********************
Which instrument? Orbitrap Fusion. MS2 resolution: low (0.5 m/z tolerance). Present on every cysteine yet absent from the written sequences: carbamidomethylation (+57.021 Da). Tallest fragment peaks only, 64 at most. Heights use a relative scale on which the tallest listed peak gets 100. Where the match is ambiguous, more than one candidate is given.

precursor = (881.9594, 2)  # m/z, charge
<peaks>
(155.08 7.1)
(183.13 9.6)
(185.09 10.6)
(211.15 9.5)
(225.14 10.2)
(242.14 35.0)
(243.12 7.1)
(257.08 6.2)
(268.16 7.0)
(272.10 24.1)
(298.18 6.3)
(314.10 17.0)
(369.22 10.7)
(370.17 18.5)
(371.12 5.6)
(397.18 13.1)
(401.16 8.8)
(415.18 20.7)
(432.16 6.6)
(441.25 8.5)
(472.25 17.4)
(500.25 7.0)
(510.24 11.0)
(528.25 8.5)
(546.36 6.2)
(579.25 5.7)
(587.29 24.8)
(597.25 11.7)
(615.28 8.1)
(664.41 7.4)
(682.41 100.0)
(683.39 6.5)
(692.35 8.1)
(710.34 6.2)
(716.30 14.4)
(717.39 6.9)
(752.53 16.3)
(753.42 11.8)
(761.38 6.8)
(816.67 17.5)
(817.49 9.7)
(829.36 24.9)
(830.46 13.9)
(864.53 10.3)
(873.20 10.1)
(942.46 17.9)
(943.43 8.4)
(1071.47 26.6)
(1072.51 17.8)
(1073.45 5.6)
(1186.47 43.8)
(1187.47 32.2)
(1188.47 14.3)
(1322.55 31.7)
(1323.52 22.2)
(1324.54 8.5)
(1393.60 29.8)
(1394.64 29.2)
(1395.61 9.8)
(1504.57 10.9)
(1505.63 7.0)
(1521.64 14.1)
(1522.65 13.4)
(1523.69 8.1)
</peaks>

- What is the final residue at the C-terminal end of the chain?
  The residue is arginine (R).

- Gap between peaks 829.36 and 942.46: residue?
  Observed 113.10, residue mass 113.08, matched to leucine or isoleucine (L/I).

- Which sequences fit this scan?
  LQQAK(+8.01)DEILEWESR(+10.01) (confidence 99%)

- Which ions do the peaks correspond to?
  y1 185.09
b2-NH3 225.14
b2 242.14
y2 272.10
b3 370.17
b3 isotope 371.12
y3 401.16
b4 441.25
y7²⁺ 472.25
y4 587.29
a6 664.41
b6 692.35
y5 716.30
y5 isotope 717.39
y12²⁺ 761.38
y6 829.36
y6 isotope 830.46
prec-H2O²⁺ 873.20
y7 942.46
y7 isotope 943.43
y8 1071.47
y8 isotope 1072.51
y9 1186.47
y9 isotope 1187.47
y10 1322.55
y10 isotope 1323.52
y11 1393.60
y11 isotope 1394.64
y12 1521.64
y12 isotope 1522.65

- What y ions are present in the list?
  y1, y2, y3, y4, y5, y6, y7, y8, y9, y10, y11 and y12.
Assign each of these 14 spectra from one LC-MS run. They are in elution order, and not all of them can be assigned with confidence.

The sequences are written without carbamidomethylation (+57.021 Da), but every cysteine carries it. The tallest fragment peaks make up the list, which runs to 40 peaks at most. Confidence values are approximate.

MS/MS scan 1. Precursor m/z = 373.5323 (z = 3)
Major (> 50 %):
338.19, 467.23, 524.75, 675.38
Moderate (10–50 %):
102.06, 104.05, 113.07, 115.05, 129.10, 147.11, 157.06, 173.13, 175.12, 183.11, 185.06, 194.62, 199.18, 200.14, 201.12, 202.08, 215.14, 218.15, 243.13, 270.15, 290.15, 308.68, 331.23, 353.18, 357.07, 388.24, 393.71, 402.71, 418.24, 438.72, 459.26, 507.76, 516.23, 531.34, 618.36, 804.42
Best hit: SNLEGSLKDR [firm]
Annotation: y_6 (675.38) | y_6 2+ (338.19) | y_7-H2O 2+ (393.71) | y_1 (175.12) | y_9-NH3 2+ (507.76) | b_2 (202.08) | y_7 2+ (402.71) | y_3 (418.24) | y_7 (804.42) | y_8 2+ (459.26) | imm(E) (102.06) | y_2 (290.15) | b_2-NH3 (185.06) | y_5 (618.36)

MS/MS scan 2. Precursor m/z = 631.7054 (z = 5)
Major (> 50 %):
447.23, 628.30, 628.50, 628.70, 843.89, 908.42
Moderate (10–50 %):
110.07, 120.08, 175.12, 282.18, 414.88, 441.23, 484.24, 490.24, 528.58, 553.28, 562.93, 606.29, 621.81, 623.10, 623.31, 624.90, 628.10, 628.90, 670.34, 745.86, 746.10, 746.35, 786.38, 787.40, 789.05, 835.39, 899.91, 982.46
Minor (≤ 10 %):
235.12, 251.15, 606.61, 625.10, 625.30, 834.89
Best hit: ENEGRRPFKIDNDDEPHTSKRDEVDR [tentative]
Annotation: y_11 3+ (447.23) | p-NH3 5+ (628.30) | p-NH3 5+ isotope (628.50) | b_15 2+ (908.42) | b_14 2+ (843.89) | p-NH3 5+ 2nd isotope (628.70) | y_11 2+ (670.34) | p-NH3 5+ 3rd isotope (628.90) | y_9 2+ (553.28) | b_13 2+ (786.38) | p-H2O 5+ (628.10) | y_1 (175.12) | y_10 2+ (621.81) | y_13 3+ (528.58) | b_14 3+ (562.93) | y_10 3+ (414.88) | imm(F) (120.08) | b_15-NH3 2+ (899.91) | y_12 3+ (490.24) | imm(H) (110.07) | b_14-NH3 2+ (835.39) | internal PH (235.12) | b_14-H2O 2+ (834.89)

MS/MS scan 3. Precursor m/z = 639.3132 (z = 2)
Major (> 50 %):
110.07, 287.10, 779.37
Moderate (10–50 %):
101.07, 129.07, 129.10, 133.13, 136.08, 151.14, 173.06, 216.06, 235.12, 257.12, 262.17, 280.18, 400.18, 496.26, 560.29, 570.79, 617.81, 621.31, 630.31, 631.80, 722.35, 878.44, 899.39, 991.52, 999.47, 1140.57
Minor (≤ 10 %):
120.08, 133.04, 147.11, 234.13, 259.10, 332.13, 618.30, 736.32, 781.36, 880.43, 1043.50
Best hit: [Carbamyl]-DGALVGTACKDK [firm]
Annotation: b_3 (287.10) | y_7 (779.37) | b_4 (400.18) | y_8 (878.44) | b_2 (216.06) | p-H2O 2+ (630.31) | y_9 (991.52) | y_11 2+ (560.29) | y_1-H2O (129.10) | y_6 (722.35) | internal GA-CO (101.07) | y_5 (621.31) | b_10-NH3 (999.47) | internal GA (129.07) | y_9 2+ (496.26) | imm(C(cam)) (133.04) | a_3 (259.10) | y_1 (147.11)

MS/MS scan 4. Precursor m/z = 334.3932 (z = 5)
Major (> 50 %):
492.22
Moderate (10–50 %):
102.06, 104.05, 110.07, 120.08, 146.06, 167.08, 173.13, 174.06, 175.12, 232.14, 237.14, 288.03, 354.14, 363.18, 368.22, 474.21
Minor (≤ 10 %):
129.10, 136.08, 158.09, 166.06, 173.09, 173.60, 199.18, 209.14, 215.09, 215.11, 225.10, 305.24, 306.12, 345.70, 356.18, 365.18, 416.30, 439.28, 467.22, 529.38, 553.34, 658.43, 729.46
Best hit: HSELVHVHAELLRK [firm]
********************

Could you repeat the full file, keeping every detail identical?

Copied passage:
Which instrument? Orbitrap Fusion. MS2 resolution: low (0.5 m/z tolerance). Present on every cysteine yet absent from the written sequences: carbamidomethylation (+57.021 Da). Tallest fragment peaks only, 64 at most. Heights use a relative scale on which the tallest listed peak gets 100. Where the match is ambiguous, more than one candidate is given.

precursor = (881.9594, 2)  # m/z, charge
<peaks>
(155.08 7.1)
(183.13 9.6)
(185.09 10.6)
(211.15 9.5)
(225.14 10.2)
(242.14 35.0)
(243.12 7.1)
(257.08 6.2)
(268.16 7.0)
(272.10 24.1)
(298.18 6.3)
(314.10 17.0)
(369.22 10.7)
(370.17 18.5)
(371.12 5.6)
(397.18 13.1)
(401.16 8.8)
(415.18 20.7)
(432.16 6.6)
(441.25 8.5)
(472.25 17.4)
(500.25 7.0)
(510.24 11.0)
(528.25 8.5)
(546.36 6.2)
(579.25 5.7)
(587.29 24.8)
(597.25 11.7)
(615.28 8.1)
(664.41 7.4)
(682.41 100.0)
(683.39 6.5)
(692.35 8.1)
(710.34 6.2)
(716.30 14.4)
(717.39 6.9)
(752.53 16.3)
(753.42 11.8)
(761.38 6.8)
(816.67 17.5)
(817.49 9.7)
(829.36 24.9)
(830.46 13.9)
(864.53 10.3)
(873.20 10.1)
(942.46 17.9)
(943.43 8.4)
(1071.47 26.6)
(1072.51 17.8)
(1073.45 5.6)
(1186.47 43.8)
(1187.47 32.2)
(1188.47 14.3)
(1322.55 31.7)
(1323.52 22.2)
(1324.54 8.5)
(1393.60 29.8)
(1394.64 29.2)
(1395.61 9.8)
(1504.57 10.9)
(1505.63 7.0)
(1521.64 14.1)
(1522.65 13.4)
(1523.69 8.1)
</peaks>

- What is the final residue at the C-terminal end of the chain?
  The residue is arginine (R).

- Gap between peaks 829.36 and 942.46: residue?
  Observed 113.10, residue mass 113.08, matched to leucine or isoleucine (L/I).

- Which sequences fit this scan?
  LQQAK(+8.01)DEILEWESR(+10.01) (confidence 99%)

- Which ions do the peaks correspond to?
  y1 185.09
b2-NH3 225.14
b2 242.14
y2 272.10
b3 370.17
b3 isotope 371.12
y3 401.16
b4 441.25
y7²⁺ 472.25
y4 587.29
a6 664.41
b6 692.35
y5 716.30
y5 isotope 717.39
y12²⁺ 761.38
y6 829.36
y6 isotope 830.46
prec-H2O²⁺ 873.20
y7 942.46
y7 isotope 943.43
y8 1071.47
y8 isotope 1072.51
y9 1186.47
y9 isotope 1187.47
y10 1322.55
y10 isotope 1323.52
y11 1393.60
y11 isotope 1394.64
y12 1521.64
y12 isotope 1522.65

- What y ions are present in the list?
  y1, y2, y3, y4, y5, y6, y7, y8, y9, y10, y11 and y12.
Assign each of these 14 spectra from one LC-MS run. They are in elution order, and not all of them can be assigned with confidence.

The sequences are written without carbamidomethylation (+57.021 Da), but every cysteine carries it. The tallest fragment peaks make up the list, which runs to 40 peaks at most. Confidence values are approximate.

MS/MS scan 1. Precursor m/z = 373.5323 (z = 3)
Major (> 50 %):
338.19, 467.23, 524.75, 675.38
Moderate (10–50 %):
102.06, 104.05, 113.07, 115.05, 129.10, 147.11, 157.06, 173.13, 175.12, 183.11, 185.06, 194.62, 199.18, 200.14, 201.12, 202.08, 215.14, 218.15, 243.13, 270.15, 290.15, 308.68, 331.23, 353.18, 357.07, 388.24, 393.71, 402.71, 418.24, 438.72, 459.26, 507.76, 516.23, 531.34, 618.36, 804.42
Best hit: SNLEGSLKDR [firm]
Annotation: y_6 (675.38) | y_6 2+ (338.19) | y_7-H2O 2+ (393.71) | y_1 (175.12) | y_9-NH3 2+ (507.76) | b_2 (202.08) | y_7 2+ (402.71) | y_3 (418.24) | y_7 (804.42) | y_8 2+ (459.26) | imm(E) (102.06) | y_2 (290.15) | b_2-NH3 (185.06) | y_5 (618.36)

MS/MS scan 2. Precursor m/z = 631.7054 (z = 5)
Major (> 50 %):
447.23, 628.30, 628.50, 628.70, 843.89, 908.42
Moderate (10–50 %):
110.07, 120.08, 175.12, 282.18, 414.88, 441.23, 484.24, 490.24, 528.58, 553.28, 562.93, 606.29, 621.81, 623.10, 623.31, 624.90, 628.10, 628.90, 670.34, 745.86, 746.10, 746.35, 786.38, 787.40, 789.05, 835.39, 899.91, 982.46
Minor (≤ 10 %):
235.12, 251.15, 606.61, 625.10, 625.30, 834.89
Best hit: ENEGRRPFKIDNDDEPHTSKRDEVDR [tentative]
Annotation: y_11 3+ (447.23) | p-NH3 5+ (628.30) | p-NH3 5+ isotope (628.50) | b_15 2+ (908.42) | b_14 2+ (843.89) | p-NH3 5+ 2nd isotope (628.70) | y_11 2+ (670.34) | p-NH3 5+ 3rd isotope (628.90) | y_9 2+ (553.28) | b_13 2+ (786.38) | p-H2O 5+ (628.10) | y_1 (175.12) | y_10 2+ (621.81) | y_13 3+ (528.58) | b_14 3+ (562.93) | y_10 3+ (414.88) | imm(F) (120.08) | b_15-NH3 2+ (899.91) | y_12 3+ (490.24) | imm(H) (110.07) | b_14-NH3 2+ (835.39) | internal PH (235.12) | b_14-H2O 2+ (834.89)

MS/MS scan 3. Precursor m/z = 639.3132 (z = 2)
Major (> 50 %):
110.07, 287.10, 779.37
Moderate (10–50 %):
101.07, 129.07, 129.10, 133.13, 136.08, 151.14, 173.06, 216.06, 235.12, 257.12, 262.17, 280.18, 400.18, 496.26, 560.29, 570.79, 617.81, 621.31, 630.31, 631.80, 722.35, 878.44, 899.39, 991.52, 999.47, 1140.57
Minor (≤ 10 %):
120.08, 133.04, 147.11, 234.13, 259.10, 332.13, 618.30, 736.32, 781.36, 880.43, 1043.50
Best hit: [Carbamyl]-DGALVGTACKDK [firm]
Annotation: b_3 (287.10) | y_7 (779.37) | b_4 (400.18) | y_8 (878.44) | b_2 (216.06) | p-H2O 2+ (630.31) | y_9 (991.52) | y_11 2+ (560.29) | y_1-H2O (129.10) | y_6 (722.35) | internal GA-CO (101.07) | y_5 (621.31) | b_10-NH3 (999.47) | internal GA (129.07) | y_9 2+ (496.26) | imm(C(cam)) (133.04) | a_3 (259.10) | y_1 (147.11)

MS/MS scan 4. Precursor m/z = 334.3932 (z = 5)
Major (> 50 %):
492.22
Moderate (10–50 %):
102.06, 104.05, 110.07, 120.08, 146.06, 167.08, 173.13, 174.06, 175.12, 232.14, 237.14, 288.03, 354.14, 363.18, 368.22, 474.21
Minor (≤ 10 %):
129.10, 136.08, 158.09, 166.06, 173.09, 173.60, 199.18, 209.14, 215.09, 215.11, 225.10, 305.24, 306.12, 345.70, 356.18, 365.18, 416.30, 439.28, 467.22, 529.38, 553.34, 658.43, 729.46
Best hit: HSELVHVHAELLRK [firm]